Friday, February 8, 2008
Diane Trépanière reçoit — 2
Community artist Diane Trépanière hosts members of Herstreet/La rue des Femmes de Montréal and l’Arrêt-Source, who will be showing their writing and photographs.
Women at risk need dreams and beauty too. There are numerous organizations well placed to meet their physical and psychological needs, so Les Filles électriques wanted to complement the existing services with opportunities to create art. For three years, we have been working towards that goal with Diane Trépanière. Thanks to her commitment of time and generosity we have been able to publish two wonderful books in partnership with women’s shelters. The books are Écrire et sans pitié (Éditions du Passage, 2006) with l’Arrêt-source, and ABCd’art de La rue des Femmes (Remue-ménage, 2007), with Herstreet/La rue des Femmes de Montréal.
Diane Trépanière is a multidisciplinary artist. Trained in photography, she has exhibited in numerous collective shows, as well as mounting four solo exhibitions. In 1999, she created a photographic installation in memory of the fourteen victims of the Polytechnique tragedy, and in 2000, for the World March of Women, she created another memorial in Montreal’s Émilie-Gamelin park. She has published Des pas sur l’ombre (Remue-ménage, 2004), a collection of texts by community shelter workers. Her work has been shown in artist-run centres, galleries and Maisons de la culture in Quebec. For several years, she has been conducting photography and writing workshops at Herstreet/La rue des Femmes de Montréal and writing workshops at l’Arrêt —Source.
Since its founding in 1994, Herstreet/La rue des Femmes de Montréal has been welcoming homeless women at risk, and helping them through the process of healing and regaining power over their lives. The organization privileges creative expression as a means of social reconstruction and inclusion.
Besides offering a bed, food and physical security to young women between the ages of 18 and 30, L’Arrêt-Source provides coaching and support for up to two years.
In French. Magnolia is Mélanie Auclair’s group, the same Mélanie Auclair who has played cello with names like Michel Rivard, Robert Charlebois, Chloé Ste-Marie and Lhasa De Sela. This more personal project lets her present some gems of folk music tinged with a sweet melancholy. Mélanie is also an amazing improv musician, one of the rare women working in the Ligue d’Improvisation Musicale. She agreed to be part of this series because she wanted to work with D. Kimm — who is always hesitant to book herself into her own festival. They tried to find another way to do it and nothing worked, so D. Kimm gave in (anyway, she really wanted to, and who cares what people say!)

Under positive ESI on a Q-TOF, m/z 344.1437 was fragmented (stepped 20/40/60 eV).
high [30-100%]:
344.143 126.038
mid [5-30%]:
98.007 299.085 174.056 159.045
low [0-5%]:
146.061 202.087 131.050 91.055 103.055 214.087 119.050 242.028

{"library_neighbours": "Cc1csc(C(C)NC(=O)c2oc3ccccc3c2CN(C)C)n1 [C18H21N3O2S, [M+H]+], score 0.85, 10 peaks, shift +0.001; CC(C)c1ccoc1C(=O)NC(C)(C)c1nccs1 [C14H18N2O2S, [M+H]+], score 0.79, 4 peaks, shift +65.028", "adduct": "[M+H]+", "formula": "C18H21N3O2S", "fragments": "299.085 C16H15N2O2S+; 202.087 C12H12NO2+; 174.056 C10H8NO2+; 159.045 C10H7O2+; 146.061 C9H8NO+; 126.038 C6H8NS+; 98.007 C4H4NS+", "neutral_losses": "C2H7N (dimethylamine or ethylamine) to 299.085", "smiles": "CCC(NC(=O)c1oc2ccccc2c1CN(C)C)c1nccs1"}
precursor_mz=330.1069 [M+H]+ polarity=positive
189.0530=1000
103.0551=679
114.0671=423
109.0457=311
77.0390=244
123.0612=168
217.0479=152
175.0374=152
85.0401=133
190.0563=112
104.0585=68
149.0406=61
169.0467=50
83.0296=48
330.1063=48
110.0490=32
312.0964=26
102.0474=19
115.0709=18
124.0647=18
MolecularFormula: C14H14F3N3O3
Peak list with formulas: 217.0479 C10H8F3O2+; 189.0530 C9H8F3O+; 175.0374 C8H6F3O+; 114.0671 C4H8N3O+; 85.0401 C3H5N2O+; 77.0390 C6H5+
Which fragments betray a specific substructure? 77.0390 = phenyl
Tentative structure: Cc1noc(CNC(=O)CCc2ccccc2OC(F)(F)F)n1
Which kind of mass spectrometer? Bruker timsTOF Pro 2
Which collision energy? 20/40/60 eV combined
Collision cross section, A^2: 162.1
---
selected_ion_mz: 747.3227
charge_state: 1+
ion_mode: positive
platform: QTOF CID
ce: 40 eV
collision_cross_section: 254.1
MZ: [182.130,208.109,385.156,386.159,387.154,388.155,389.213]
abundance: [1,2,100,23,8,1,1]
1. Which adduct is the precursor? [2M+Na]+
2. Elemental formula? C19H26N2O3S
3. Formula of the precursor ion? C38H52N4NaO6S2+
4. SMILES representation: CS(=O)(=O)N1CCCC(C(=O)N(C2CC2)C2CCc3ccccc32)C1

Hosted by Alexis O’Hara
Videos: Miriam Ginestier, Mike Stecky
Bilingual + invented languages. From 1916 to 1925, the Dadaists challenged the conventional limits of ideology, fine arts and politics — like us. They rejected propriety, reason and logic — like us. They loved extravagance and the freedom to create — like us. Most of all, they were looking for freedom in language, which they preferred poetic and oddly assorted. Like us!!!
Our Closing Night Show will take the form of a DADA Cabaret worthy of our dadaist precursors. Indeed, this 7th FVA has a particular soft spot for history. We began with John Giorno, who’s been doing performance poetry for 50 years. We end with a tribute to those fathers and mothers of performance, a show in purest dada style. We trolled Montreal for the strangest fish we could find and told them anything goes, text to costumes. The resulting cast is outrageous (not to say hysteric queer insolent extreme improbable). Down with reason, up with extravagance! In a moment of typical dada folly, we’ve held the ticket price down to $15 for this madly historical show.
Featuring 2boys.tv, Nathalie Claude, Stéphane Crête, Pascal Angelo Fioramore, Miriam Ginestier, Marcelle Hudon, Dayna McLeod, Carole Nadeau, Dominique Pétrin, Alexandre St-Onge and Simon Brown. Our host for the evening will be the always surprising Alexis O’Hara, and we’ve hired the prettiest and tallest cigarette girl in the world, Lucas Jolly. With the silent, black-and-white queer(!) projections of Miriam Ginestier, starring adventuress Fannie Nipplebottom, and the dadaistic videos of Mike Stecky.